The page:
During this time car usage also changed dramatically, which impacted architecture. Prior to WWII many homes had garages built in the back, or simply parked on the street. Post war, homes started featuring carports to proudly show off the new shiny vehicle.
Being close to the university also impacted the types of buildings constructed with multi-family homes such as duplexes, apartments, and bungalow courts being a great option for students to live.
The neighborhood also had more diversity in the residents because it was one of the few neighborhoods that did not have deed restrictions limiting who was able to live here.
Rincon Heights streets are laid out in a grid pattern. Most homes face north or south. The Works Progress Administration (WPA) added some sidewalks and improvements to the High School Wash in the 1930s.
In recent years, the neighborhood has implemented a plan to use street runoff to water newly planted trees that shade the sidewalks. They’ve planted hundreds of drought tolerant trees so far.
Rincon Heights History
A portion of neighborhood was first developed in the 1880s but proved to be far ahead of its time. Less than 12 lots sold in the first 5 years. The lag time was due to the lack of public transportation that made it difficult for would-be residents to access town services. In fact, 9th and 10th Streets are wider because they were designed for a streetcar that never came to be. It was one of the first suburban neighborhoods for Tucson.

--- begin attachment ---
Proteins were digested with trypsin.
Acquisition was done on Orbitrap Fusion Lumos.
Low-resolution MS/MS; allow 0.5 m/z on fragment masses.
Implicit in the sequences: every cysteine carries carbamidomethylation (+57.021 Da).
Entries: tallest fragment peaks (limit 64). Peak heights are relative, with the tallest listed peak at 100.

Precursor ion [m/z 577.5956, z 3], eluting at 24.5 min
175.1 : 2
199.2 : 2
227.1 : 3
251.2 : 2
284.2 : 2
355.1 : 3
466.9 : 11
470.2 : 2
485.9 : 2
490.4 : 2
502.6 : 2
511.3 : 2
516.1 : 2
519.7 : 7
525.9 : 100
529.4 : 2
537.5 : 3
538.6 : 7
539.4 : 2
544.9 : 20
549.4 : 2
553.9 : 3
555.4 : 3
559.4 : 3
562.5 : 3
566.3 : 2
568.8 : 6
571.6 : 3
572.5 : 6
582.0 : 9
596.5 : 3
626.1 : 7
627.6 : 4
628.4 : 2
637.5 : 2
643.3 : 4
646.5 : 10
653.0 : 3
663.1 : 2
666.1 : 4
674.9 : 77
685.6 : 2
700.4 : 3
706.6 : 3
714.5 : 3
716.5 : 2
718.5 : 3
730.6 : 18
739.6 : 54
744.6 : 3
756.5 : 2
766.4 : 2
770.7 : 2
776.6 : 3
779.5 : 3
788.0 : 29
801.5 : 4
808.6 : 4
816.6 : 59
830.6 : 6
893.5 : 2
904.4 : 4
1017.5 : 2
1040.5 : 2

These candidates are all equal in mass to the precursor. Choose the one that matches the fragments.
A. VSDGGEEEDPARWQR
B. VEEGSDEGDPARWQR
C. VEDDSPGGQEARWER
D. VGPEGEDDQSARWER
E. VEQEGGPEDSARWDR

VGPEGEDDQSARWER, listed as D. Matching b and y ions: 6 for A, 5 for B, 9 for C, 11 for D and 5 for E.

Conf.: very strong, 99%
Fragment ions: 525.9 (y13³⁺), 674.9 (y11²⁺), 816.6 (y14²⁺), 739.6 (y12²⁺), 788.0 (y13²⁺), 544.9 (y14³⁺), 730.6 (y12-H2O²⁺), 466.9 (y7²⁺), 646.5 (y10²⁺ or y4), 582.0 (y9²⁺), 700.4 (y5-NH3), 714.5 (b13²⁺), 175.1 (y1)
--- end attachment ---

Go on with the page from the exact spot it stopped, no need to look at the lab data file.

In 1885 Tucson was granted the territory’s only university by the 13th Territorial Legislature (which was considered less desirable than the insane asylum, normal school, and prisons that Phoenix, Tempe, and Florence got, respectively). Two gamblers and a saloon keeper donated the land for the University. The university’s location encouraged eastward growth.